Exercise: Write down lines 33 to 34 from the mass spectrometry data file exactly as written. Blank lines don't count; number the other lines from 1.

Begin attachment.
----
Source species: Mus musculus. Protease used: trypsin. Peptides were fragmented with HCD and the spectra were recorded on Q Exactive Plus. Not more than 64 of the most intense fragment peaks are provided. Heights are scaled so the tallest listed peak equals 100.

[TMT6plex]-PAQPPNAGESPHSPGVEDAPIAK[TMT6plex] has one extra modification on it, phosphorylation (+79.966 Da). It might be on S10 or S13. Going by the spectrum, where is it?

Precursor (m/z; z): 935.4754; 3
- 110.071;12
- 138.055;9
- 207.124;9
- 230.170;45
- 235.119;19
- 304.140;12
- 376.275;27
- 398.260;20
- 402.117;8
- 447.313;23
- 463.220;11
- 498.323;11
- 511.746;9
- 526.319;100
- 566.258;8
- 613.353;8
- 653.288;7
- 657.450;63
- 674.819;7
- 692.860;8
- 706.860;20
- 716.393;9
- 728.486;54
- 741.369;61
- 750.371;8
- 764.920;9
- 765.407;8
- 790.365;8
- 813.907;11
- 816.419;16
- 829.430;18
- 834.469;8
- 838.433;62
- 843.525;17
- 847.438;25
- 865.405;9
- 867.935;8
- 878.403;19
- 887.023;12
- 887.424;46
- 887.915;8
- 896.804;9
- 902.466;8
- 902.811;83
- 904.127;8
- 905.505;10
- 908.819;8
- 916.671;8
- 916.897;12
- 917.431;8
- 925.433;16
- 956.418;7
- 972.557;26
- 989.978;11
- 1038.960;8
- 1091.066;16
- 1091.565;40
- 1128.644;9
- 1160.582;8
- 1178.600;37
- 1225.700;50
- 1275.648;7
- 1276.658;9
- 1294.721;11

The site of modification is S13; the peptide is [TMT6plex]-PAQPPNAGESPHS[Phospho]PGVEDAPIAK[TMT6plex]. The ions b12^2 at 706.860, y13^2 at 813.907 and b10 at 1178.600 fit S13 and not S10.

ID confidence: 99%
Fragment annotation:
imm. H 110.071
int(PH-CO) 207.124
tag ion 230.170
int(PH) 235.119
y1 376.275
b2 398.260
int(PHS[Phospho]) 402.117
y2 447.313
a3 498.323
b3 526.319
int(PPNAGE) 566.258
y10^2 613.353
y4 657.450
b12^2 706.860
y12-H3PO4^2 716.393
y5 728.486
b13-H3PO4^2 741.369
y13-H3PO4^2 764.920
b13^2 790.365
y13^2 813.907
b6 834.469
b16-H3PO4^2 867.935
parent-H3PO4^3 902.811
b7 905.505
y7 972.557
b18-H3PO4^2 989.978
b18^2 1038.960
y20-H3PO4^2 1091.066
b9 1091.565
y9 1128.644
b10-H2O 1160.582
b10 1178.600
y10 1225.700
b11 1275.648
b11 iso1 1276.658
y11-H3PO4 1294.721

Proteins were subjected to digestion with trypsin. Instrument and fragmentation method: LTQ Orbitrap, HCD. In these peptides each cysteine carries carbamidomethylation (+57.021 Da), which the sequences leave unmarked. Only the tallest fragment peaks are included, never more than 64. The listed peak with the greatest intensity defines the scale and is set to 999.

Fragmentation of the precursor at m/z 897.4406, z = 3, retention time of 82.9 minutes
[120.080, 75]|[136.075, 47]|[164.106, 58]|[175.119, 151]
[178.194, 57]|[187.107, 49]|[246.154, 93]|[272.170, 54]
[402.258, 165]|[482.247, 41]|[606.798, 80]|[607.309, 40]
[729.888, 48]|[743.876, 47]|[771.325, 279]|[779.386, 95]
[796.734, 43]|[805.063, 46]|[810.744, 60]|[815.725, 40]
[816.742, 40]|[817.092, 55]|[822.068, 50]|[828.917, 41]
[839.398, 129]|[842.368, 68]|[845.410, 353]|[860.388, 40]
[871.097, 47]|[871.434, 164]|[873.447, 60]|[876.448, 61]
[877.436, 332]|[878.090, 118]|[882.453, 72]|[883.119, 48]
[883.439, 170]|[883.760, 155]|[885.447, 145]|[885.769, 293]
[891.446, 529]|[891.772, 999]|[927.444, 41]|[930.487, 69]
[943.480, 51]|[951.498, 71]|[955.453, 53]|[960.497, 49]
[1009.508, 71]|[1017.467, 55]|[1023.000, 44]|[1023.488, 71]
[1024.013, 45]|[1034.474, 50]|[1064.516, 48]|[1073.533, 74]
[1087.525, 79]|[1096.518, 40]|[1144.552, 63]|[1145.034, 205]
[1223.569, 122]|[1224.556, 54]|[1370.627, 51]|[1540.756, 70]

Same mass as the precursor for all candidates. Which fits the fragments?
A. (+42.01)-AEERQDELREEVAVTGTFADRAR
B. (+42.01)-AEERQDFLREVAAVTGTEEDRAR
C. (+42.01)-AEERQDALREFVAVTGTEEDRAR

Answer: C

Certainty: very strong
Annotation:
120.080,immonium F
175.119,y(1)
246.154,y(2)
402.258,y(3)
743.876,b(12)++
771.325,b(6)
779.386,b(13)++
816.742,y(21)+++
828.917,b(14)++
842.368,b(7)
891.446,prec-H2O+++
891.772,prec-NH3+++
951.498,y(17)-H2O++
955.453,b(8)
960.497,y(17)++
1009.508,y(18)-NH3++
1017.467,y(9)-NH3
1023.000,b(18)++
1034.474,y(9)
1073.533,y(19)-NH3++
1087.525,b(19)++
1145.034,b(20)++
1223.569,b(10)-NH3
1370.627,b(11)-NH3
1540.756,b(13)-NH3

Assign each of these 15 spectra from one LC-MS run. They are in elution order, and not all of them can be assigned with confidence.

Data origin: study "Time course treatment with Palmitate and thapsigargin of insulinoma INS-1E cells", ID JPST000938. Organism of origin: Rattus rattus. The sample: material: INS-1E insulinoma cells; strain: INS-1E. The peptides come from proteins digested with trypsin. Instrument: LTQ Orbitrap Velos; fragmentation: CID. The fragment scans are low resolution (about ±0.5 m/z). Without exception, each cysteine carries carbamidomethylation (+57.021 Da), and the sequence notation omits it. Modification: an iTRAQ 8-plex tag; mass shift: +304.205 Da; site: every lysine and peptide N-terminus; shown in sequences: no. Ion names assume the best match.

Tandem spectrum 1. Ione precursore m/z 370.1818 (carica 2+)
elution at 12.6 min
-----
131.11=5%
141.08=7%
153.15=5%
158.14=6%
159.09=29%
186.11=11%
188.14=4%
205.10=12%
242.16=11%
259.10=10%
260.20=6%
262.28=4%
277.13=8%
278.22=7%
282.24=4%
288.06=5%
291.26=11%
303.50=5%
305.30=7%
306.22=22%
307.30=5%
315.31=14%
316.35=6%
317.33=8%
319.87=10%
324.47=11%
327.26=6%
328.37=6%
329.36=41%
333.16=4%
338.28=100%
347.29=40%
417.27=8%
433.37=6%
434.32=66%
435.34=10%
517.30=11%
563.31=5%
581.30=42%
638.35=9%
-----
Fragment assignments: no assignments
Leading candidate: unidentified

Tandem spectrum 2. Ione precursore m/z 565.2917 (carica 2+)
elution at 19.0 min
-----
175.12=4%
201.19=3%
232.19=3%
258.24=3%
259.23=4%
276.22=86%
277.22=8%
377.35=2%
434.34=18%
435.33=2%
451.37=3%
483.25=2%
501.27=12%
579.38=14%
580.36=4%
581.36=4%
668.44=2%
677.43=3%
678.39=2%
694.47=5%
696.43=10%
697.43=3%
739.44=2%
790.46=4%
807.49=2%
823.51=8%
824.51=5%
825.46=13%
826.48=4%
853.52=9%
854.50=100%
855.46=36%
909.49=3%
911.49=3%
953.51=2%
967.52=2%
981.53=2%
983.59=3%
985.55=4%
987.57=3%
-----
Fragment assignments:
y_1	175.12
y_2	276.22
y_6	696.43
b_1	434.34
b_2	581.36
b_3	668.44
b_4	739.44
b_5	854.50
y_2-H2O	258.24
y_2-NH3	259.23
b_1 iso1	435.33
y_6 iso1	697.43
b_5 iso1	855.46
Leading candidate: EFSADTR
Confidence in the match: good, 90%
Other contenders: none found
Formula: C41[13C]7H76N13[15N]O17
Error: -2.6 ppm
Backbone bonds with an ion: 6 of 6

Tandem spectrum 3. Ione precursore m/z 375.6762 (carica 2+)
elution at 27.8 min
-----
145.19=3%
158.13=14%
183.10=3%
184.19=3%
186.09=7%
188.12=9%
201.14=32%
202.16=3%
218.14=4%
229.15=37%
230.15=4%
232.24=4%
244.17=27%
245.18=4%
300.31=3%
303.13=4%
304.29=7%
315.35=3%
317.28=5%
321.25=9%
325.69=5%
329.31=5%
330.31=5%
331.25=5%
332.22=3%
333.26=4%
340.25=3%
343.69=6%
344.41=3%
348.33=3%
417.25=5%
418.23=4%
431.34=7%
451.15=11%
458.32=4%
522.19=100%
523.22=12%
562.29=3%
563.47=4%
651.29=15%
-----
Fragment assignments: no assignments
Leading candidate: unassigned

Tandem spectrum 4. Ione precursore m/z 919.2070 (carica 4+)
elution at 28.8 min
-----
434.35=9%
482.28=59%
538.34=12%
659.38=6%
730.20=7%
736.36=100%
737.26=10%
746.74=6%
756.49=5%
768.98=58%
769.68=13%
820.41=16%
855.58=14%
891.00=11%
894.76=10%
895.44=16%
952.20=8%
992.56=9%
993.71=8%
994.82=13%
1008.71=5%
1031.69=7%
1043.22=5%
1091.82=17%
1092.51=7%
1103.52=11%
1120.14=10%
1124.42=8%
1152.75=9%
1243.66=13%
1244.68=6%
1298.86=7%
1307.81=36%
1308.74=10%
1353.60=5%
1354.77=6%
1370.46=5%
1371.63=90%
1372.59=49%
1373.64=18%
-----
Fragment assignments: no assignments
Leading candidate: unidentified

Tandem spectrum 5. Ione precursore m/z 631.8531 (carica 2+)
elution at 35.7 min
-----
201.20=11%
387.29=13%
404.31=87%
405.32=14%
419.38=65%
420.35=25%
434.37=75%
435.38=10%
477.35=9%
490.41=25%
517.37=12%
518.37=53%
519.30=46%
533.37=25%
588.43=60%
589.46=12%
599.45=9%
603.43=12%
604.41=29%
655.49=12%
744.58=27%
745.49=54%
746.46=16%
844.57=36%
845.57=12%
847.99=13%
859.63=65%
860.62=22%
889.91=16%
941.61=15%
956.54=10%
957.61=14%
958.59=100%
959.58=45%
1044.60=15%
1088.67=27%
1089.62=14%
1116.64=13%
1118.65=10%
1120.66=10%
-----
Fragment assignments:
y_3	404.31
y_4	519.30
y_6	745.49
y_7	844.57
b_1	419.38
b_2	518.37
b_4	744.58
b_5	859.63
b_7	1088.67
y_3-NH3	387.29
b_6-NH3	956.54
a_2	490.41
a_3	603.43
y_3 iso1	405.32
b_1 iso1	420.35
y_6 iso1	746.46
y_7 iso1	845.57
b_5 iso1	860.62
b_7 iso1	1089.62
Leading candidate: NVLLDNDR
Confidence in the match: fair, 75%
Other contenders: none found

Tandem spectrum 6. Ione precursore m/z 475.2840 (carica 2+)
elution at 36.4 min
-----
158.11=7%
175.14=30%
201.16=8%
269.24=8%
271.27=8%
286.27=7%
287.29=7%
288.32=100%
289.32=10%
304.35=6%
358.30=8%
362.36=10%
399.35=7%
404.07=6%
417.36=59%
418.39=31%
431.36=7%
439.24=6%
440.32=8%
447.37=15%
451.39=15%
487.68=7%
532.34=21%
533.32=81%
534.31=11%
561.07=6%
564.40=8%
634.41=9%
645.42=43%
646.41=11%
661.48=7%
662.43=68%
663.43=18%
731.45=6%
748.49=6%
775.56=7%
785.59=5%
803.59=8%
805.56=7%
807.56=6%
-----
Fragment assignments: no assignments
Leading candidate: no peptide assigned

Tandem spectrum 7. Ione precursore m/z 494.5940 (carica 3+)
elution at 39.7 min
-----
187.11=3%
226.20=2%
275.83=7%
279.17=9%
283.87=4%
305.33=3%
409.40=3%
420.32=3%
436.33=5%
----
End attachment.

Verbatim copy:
- 816.419;16
- 829.430;18